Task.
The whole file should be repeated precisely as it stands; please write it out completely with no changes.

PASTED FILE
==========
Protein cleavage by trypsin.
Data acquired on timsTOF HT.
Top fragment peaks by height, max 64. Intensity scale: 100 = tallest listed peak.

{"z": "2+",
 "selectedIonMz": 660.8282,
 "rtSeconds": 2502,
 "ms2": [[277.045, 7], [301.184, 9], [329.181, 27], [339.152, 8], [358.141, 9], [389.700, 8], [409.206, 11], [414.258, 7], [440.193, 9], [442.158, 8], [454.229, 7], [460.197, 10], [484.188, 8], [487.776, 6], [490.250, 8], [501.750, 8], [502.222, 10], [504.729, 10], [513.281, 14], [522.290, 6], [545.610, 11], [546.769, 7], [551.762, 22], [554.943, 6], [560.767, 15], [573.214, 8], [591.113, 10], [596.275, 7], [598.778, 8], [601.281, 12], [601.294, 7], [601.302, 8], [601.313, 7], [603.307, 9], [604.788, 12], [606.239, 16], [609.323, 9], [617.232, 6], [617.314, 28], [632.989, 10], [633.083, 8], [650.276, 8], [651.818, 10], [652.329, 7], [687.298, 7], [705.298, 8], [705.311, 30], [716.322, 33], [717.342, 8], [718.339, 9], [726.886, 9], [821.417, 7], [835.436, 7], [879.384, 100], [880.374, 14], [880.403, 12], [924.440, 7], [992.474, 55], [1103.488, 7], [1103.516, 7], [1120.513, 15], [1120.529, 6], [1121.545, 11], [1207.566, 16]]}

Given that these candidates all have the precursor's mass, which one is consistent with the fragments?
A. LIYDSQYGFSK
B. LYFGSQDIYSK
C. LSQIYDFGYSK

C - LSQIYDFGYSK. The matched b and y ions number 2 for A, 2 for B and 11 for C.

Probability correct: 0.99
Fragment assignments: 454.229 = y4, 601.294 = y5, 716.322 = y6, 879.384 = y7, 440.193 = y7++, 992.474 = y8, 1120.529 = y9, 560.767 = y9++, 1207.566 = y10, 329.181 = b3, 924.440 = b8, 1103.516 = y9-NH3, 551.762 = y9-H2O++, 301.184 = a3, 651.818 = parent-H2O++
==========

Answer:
Protein cleavage by trypsin.
Data acquired on timsTOF HT.
Top fragment peaks by height, max 64. Intensity scale: 100 = tallest listed peak.

{"z": "2+",
 "selectedIonMz": 660.8282,
 "rtSeconds": 2502,
 "ms2": [[277.045, 7], [301.184, 9], [329.181, 27], [339.152, 8], [358.141, 9], [389.700, 8], [409.206, 11], [414.258, 7], [440.193, 9], [442.158, 8], [454.229, 7], [460.197, 10], [484.188, 8], [487.776, 6], [490.250, 8], [501.750, 8], [502.222, 10], [504.729, 10], [513.281, 14], [522.290, 6], [545.610, 11], [546.769, 7], [551.762, 22], [554.943, 6], [560.767, 15], [573.214, 8], [591.113, 10], [596.275, 7], [598.778, 8], [601.281, 12], [601.294, 7], [601.302, 8], [601.313, 7], [603.307, 9], [604.788, 12], [606.239, 16], [609.323, 9], [617.232, 6], [617.314, 28], [632.989, 10], [633.083, 8], [650.276, 8], [651.818, 10], [652.329, 7], [687.298, 7], [705.298, 8], [705.311, 30], [716.322, 33], [717.342, 8], [718.339, 9], [726.886, 9], [821.417, 7], [835.436, 7], [879.384, 100], [880.374, 14], [880.403, 12], [924.440, 7], [992.474, 55], [1103.488, 7], [1103.516, 7], [1120.513, 15], [1120.529, 6], [1121.545, 11], [1207.566, 16]]}

Given that these candidates all have the precursor's mass, which one is consistent with the fragments?
A. LIYDSQYGFSK
B. LYFGSQDIYSK
C. LSQIYDFGYSK

C - LSQIYDFGYSK. The matched b and y ions number 2 for A, 2 for B and 11 for C.

Probability correct: 0.99
Fragment assignments: 454.229 = y4, 601.294 = y5, 716.322 = y6, 879.384 = y7, 440.193 = y7++, 992.474 = y8, 1120.529 = y9, 560.767 = y9++, 1207.566 = y10, 329.181 = b3, 924.440 = b8, 1103.516 = y9-NH3, 551.762 = y9-H2O++, 301.184 = a3, 651.818 = parent-H2O++